Inotuzumab ozogamicin demonstrated significantly improved progression-free survival and complete remission rates compared with chemotherapy for patients with relapsed or refractory acute lymphoblastic leukemia.
Hagop M. Kantarjian, MD
The anti—CD22 antibody-drug conjugate inotuzumab ozogamicin demonstrated significantly improved progression-free survival (PFS) and complete remission (CR) rates compared with chemotherapy for patients with relapsed or refractory acute lymphoblastic leukemia (ALL), according to updated findings from the INO-VATE ALL study presented at the 2016 European Hematology Association (EHA) congress and simultaneously published in the New England Journal of Medicine.1,2
In the phase III trial, inotuzumab ozogamicin demonstrated a median PFS of 5.0 months (95% CI, 3.7-5.6) compared with 1.8 months (95% CI, 1.5-2.2) with standard chemotherapy (HR, 0.45; 97.5% CI, 0.34-0.61; P <.001). The complete remission (CR) or CR with incomplete hematologic recovery (CRi) rate was 80.7% with inotuzumab ozogamicin (95% CI, 72.1-88.7) compared with 29.4% of those who received standard chemotherapy (95% CI, 21.0-38.8; P <.001).
The 2-year overall survival (OS) rate for inotuzumab ozogamicin was 23% (95% CI, 16-30) compared with 10% for chemotherapy (95% CI, 5-16). There was a 23% advantage seen in the median OS with inotuzumab ozogamicin versus chemotherapy; however this did not pass the bar for statistical significance (HR, 0.77; 97.5% CI, 0.58-1.03; P = .04).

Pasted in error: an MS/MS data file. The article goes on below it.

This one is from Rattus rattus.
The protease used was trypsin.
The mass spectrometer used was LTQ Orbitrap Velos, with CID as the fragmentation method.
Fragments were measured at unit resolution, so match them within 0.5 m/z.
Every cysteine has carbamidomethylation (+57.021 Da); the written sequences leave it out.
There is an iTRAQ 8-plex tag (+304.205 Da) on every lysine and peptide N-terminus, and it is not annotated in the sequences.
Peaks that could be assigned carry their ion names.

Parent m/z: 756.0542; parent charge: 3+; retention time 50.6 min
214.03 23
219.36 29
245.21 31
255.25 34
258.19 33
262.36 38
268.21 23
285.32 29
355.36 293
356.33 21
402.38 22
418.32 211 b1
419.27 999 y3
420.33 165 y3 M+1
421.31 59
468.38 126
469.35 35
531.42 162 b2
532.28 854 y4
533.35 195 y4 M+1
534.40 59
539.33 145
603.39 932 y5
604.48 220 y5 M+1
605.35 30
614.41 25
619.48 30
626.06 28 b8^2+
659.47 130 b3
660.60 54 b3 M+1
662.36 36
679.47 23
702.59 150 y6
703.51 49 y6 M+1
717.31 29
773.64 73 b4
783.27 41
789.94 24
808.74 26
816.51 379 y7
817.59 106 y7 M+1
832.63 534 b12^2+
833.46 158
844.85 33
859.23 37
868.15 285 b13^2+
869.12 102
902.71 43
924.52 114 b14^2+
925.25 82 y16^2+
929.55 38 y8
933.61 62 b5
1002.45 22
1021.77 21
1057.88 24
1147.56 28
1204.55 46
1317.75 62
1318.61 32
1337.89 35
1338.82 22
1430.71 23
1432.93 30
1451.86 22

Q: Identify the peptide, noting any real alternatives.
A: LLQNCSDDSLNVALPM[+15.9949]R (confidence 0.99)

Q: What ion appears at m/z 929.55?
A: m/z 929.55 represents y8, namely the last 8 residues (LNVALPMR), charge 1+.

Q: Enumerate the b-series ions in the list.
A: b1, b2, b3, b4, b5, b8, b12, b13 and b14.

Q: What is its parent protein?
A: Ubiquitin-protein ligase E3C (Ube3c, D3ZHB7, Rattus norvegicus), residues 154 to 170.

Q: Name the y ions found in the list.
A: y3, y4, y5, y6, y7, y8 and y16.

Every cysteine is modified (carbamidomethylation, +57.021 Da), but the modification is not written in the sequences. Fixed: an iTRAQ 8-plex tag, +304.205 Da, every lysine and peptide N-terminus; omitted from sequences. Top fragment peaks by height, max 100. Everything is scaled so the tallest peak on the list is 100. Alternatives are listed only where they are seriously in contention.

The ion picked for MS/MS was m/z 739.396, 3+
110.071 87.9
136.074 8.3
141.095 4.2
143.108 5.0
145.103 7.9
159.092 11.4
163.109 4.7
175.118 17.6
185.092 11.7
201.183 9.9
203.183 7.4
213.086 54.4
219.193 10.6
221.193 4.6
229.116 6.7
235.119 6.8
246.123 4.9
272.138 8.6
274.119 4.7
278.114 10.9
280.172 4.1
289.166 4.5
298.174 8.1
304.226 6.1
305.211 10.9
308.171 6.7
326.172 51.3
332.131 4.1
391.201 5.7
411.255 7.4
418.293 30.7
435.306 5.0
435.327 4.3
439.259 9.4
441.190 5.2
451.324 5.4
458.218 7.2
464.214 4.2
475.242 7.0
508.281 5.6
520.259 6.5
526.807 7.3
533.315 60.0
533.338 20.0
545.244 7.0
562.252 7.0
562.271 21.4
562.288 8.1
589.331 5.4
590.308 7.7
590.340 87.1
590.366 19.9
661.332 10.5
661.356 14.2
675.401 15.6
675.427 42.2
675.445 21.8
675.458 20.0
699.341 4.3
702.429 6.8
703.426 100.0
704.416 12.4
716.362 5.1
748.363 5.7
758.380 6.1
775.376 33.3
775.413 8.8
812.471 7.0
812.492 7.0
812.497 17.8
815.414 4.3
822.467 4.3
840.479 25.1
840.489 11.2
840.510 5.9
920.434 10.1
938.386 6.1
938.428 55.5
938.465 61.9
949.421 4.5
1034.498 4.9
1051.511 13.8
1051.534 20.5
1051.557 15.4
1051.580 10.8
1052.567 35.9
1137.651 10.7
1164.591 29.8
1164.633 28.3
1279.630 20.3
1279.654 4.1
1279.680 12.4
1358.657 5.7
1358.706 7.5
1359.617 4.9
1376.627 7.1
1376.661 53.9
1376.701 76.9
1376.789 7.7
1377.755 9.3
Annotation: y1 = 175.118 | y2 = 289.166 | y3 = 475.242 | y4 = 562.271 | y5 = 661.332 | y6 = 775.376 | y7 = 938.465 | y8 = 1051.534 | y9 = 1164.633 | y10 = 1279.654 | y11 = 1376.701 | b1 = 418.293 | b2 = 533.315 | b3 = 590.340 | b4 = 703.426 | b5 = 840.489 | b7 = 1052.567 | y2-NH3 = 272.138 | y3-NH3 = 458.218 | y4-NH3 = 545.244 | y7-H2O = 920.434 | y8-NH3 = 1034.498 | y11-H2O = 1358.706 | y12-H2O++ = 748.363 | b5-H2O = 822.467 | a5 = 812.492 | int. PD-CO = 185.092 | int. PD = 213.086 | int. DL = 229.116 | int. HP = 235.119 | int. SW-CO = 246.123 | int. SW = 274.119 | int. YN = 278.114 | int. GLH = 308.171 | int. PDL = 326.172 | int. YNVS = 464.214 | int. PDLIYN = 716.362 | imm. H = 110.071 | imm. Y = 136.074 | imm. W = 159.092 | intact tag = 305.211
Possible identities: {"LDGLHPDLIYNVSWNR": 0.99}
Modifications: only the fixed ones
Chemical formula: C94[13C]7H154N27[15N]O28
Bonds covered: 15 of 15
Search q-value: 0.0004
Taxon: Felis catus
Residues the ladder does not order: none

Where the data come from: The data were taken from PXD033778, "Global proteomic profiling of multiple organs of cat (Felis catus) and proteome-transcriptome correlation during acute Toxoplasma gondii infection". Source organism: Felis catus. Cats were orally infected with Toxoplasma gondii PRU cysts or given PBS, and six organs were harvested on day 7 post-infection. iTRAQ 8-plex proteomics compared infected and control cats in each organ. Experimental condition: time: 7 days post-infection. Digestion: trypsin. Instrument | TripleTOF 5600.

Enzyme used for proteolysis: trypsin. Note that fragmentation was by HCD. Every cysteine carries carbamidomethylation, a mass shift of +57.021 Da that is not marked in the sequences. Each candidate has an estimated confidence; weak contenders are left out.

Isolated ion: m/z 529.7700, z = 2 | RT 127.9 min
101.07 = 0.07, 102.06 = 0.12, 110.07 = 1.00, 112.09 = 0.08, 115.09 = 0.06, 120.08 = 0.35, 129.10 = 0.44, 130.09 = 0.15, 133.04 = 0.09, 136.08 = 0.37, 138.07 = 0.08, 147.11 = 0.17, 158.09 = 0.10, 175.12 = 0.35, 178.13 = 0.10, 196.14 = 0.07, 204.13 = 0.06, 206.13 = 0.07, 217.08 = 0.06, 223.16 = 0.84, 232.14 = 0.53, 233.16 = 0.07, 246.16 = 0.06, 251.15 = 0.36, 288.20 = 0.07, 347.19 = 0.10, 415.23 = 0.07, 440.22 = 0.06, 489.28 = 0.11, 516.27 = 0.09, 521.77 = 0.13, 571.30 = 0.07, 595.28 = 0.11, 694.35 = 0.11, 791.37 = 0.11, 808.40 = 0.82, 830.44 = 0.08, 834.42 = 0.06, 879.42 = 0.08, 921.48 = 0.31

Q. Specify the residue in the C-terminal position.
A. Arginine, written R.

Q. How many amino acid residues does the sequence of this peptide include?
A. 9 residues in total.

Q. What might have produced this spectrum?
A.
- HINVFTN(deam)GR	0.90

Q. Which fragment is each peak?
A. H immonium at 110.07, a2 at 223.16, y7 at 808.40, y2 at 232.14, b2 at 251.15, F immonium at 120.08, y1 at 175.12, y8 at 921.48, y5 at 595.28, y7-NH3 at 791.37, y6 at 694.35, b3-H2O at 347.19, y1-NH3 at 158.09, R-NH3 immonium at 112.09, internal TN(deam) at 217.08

These results are exciting for a patient population with few options, said Hagop Kantarjian, MD, the lead investigator on INO-VATE who presented the findings at EHA.
“Refractory/relapsed acute lymphoblastic leukemia has a very poor prognosis with a 5-year survival rate of less than 10%,” said Kantarjian, professor, department of Leukemia, division of Cancer Medicine, The University of Texas MD Anderson Cancer Center. “There is an unmet medical need.”
The study included 326 patients, randomized at 117 sites in 18 countries. All patients were 18 years or older and had relapsed or refractory disease, CD-22-positivity, and were scheduled to receive their first or second salvage treatment. Philadelphia chromosome (Ph)-positive and Ph-negative ALL patients were both included.
Patients were randomized in a 1:1 ratio to receive either inotuzumab ozogamicin or investigator’s choice of standard chemotherapy regimens. No crossover between groups was allowed. Patients were stratified based on whether their first remission was greater or less than 12 months, salvage-treatment phase, and age. Patients who achieved complete remission were permitted to undergo stem cell transplantation at the investigator’s discretion.